This page contains information to support educators and families in teaching K-3 students about migration. The information is designed to complement the BrainPOP Jr. movie Migration. It explains the type of content covered in the movie, provides ideas for how teachers and parents can develop related understandings, and suggests how other BrainPOP Jr. resources can be used to scaffold and extend student learning.
When an animal migrates, it moves to a different place. This movie will explore different migrating animals and investigate some of the reasons why they move and how they know when to migrate. As you watch the movie, we encourage you to pause and have children make predictions, summarize, and add their own ideas to the movie. We recommend watching the Seasons movie together as a review.
<p>Remind children that animals migrate for many different reasons. Some animals migrate to find better sources of food, water, or shelter. Other animals migrate to visit particular breeding grounds, rear their young, or to find warmer climates. The frequency of animals’ migrations also differs: Some animals migrate seasonally, others migrate once in a lifetime or only to breed, and others are nomadic and migrate wherever the best resources and environments are at that time.</p>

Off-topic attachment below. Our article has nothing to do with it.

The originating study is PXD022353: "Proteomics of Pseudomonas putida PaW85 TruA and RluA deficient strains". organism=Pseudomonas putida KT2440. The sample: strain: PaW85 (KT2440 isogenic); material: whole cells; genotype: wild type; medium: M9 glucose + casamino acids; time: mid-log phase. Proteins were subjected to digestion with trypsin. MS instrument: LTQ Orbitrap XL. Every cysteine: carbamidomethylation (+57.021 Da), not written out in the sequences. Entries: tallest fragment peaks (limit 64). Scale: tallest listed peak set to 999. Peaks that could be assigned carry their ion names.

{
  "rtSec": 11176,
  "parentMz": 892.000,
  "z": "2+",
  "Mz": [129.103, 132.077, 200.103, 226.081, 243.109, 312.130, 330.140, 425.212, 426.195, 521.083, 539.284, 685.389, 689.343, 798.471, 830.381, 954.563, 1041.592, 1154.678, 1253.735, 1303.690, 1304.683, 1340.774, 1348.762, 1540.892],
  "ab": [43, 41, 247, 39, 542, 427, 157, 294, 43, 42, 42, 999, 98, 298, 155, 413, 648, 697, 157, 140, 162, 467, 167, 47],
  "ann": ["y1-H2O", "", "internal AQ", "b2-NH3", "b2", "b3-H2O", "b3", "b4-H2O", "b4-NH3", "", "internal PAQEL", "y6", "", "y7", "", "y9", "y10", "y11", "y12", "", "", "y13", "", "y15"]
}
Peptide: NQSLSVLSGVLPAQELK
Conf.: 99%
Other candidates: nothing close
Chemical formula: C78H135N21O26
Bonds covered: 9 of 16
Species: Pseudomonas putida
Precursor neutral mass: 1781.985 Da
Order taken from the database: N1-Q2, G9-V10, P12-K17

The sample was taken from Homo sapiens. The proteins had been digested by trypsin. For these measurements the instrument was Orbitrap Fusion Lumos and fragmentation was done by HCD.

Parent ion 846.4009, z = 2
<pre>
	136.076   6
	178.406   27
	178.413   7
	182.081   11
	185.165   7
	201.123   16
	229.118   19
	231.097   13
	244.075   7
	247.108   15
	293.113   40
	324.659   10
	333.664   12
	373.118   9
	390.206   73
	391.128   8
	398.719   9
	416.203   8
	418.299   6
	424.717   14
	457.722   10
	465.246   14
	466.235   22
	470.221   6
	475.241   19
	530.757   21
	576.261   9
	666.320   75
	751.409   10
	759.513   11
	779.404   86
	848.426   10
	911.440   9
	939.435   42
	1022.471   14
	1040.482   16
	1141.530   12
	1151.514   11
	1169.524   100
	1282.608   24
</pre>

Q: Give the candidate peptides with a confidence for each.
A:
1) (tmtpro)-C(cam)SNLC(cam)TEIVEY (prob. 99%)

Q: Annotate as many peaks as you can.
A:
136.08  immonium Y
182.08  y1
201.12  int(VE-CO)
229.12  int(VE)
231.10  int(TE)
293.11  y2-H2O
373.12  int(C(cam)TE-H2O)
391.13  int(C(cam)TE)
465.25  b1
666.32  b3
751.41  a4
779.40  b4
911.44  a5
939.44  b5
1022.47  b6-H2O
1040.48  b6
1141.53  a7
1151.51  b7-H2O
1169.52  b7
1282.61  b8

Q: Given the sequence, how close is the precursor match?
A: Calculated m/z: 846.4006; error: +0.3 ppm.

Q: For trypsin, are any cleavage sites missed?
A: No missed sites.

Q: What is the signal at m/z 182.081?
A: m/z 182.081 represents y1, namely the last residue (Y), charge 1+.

<p>Not all migrations are the same. Grey Whales migrate between the warm waters of Mexico to the cold Arctic seas, while brown bats migrate only a very short distance. Certain animals take breaks along the way, while others travel nonstop. Hummingbirds bulk up before their big trek, or they may stop and eat along the way. Animals also differ greatly in the ways that they are able to navigate. Some animals, like homing pigeons, use their sense of smell, while others follow trails, use the Sun and stars, or follow coastlines. Yet others, like the arctic tern, feel the Earth’s magnetic pull. Many animals know where to go instinctively, while others (like Canada geese) have to be taught by their parents. There are many reasons why animals may determine it’s time to migrate; they may be prompted by a change in temperature, in the length of daylight, or even in hormones that cause them to eat more and save fat for the journey.</p>
<p>It’s important for your children to realize that animals migrate for a reason. Kids can learn how to identify these reasons by comparing and contrasting the migrations of different animals. When your children grasp the various motives for animal migrations, they will gain a greater understanding about the natural world.</p>